01 May 2011
We have the chance to live in an apartment with a big terrace. It would have been a shame not to take advantage of it and make it our own. Plus it's mostly oriented south, so we get plenty of sun in the summer.
Inspired by the many examples of sub-irrigated planters at insideurbangreen.org, and knowing that our graduate student lives would not leave us much time to water the garden on regular basis, we decided to use that system with reservoirs which supply water to the plants for weeks at a time.
Here's the actual concept, water is retained in reservoirs placed at the bottom of the planter, which have holes so that the soil can wick this water up. A tube is placed to allow these reservoirs to be filled from the top, and a drain makes sure that the water doesn't reach too high a level.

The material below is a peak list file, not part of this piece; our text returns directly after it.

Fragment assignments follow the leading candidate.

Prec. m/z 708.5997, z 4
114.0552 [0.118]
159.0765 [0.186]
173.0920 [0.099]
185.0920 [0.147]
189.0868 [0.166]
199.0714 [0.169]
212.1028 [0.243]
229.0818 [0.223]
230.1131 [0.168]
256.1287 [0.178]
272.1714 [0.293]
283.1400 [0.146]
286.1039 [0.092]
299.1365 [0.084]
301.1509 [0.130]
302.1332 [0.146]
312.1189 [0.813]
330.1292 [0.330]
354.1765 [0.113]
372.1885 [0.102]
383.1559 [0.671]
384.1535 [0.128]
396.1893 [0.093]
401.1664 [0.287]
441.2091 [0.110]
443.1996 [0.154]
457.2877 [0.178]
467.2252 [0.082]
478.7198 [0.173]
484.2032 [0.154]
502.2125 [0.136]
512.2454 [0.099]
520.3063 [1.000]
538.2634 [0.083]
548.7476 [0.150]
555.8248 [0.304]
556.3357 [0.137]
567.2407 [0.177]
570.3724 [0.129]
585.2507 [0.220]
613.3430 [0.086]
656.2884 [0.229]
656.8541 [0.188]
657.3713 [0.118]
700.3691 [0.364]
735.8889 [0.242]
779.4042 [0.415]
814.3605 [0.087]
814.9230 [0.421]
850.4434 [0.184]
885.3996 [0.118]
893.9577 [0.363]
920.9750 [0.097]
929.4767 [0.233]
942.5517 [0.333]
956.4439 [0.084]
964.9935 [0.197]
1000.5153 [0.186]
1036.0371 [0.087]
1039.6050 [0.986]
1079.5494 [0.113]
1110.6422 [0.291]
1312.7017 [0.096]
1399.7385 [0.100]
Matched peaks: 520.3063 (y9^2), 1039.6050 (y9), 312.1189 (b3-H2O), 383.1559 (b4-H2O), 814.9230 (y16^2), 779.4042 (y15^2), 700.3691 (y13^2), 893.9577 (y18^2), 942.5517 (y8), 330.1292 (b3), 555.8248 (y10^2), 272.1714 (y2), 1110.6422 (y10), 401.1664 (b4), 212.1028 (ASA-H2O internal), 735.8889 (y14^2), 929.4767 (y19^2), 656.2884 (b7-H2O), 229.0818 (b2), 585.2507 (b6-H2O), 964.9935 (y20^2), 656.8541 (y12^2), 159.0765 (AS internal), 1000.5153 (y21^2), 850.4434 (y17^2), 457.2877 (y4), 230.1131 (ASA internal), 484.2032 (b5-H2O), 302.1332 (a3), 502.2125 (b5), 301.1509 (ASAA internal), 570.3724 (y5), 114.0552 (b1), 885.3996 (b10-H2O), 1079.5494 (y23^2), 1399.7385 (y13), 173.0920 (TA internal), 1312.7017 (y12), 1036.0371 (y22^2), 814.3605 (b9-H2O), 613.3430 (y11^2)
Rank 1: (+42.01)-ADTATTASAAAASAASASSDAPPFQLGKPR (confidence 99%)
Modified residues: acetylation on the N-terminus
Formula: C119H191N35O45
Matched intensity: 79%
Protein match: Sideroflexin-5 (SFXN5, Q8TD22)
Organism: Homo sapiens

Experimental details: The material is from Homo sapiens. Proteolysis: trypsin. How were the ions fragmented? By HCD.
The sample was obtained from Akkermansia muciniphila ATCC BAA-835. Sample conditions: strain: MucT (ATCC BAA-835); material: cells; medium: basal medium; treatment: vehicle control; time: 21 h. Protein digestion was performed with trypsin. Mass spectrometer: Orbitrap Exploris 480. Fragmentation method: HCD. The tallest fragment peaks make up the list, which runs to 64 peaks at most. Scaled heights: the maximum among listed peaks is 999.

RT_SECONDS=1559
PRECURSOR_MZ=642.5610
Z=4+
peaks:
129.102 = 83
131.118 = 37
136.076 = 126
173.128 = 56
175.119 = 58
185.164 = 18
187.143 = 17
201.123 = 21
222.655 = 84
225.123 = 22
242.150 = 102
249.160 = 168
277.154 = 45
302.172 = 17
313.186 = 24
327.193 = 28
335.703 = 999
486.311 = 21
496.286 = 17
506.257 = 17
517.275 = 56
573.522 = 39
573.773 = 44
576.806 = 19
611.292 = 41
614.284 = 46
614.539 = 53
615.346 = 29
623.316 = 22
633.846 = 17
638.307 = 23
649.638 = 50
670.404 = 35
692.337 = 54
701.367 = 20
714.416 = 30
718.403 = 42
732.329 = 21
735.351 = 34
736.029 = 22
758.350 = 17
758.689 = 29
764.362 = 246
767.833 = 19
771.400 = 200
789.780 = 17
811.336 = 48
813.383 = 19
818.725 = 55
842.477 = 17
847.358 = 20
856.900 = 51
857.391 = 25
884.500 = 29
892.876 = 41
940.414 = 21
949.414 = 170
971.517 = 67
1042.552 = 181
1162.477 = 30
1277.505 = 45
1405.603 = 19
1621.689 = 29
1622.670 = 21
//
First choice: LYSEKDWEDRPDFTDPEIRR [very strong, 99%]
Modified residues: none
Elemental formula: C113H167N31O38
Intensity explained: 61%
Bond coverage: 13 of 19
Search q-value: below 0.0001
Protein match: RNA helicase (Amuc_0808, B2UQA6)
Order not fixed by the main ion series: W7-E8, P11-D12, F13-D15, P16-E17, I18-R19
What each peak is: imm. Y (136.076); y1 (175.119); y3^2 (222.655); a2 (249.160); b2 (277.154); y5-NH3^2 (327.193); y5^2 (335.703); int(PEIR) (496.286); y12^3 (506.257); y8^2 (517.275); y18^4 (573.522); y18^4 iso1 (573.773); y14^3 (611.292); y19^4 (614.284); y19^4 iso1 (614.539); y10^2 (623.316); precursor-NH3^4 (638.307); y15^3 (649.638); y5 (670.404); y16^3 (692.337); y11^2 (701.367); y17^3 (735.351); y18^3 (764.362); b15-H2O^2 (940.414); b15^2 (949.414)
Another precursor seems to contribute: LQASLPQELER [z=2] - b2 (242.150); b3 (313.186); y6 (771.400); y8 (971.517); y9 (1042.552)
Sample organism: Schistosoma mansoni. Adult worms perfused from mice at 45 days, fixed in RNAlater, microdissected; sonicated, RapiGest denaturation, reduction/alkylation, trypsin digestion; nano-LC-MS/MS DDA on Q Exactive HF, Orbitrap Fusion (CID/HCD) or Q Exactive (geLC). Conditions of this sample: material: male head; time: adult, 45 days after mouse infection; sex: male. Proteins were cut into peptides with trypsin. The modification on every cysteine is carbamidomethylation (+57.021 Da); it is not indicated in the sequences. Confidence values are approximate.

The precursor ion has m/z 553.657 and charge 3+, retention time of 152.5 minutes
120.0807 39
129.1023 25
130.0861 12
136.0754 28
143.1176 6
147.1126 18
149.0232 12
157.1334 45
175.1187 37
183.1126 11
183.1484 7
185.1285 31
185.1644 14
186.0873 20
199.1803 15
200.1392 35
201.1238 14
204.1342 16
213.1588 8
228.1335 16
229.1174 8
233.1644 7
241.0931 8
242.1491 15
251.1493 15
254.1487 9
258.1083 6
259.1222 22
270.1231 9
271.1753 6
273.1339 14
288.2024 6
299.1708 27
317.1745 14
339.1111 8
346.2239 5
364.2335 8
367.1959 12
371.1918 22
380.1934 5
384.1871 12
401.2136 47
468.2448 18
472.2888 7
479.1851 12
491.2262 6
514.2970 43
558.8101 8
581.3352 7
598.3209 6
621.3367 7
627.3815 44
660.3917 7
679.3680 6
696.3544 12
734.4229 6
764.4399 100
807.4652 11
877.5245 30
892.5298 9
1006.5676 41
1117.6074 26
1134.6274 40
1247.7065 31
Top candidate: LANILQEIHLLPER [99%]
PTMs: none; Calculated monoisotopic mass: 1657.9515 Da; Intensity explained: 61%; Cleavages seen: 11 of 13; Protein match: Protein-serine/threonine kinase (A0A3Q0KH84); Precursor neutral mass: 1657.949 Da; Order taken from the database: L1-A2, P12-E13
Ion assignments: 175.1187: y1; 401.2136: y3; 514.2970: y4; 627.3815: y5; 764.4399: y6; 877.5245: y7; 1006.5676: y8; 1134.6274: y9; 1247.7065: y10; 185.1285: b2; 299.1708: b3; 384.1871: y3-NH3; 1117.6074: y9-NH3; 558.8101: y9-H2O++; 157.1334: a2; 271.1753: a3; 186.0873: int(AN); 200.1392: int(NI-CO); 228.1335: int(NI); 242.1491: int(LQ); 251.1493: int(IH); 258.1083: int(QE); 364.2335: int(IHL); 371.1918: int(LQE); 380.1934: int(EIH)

We scavenged free wood and wooden containers from various sources (lab crates at the university, free pallets and old bunk beds from Craigslist), which gave us plenty of material to work with and build planters. We made some with varying depths, to satisfy the needs of different plants, shallow for herbs, deep for tomatoes.
After building the planters, we lined the bottom with plastic tarp, placed the reservoirs wrapped with landscaping fabric, and added some coconut coir filler to act as wicking material. Finally we mixed some planting soil using compost, coconut coir and perlite, and filled the planters with it. We used home made soil because it would have been expensive to buy the 50 cubic feet that we needed of commercial potting mix.
In the meantime, our seedlings had grown indoors for several weeks and were ready to be transplanted outside, mostly tomatoes, eggplants and peppers. Outdoors, we also planted some peas, mint, and various herbs.
Time to relax and watch them grow !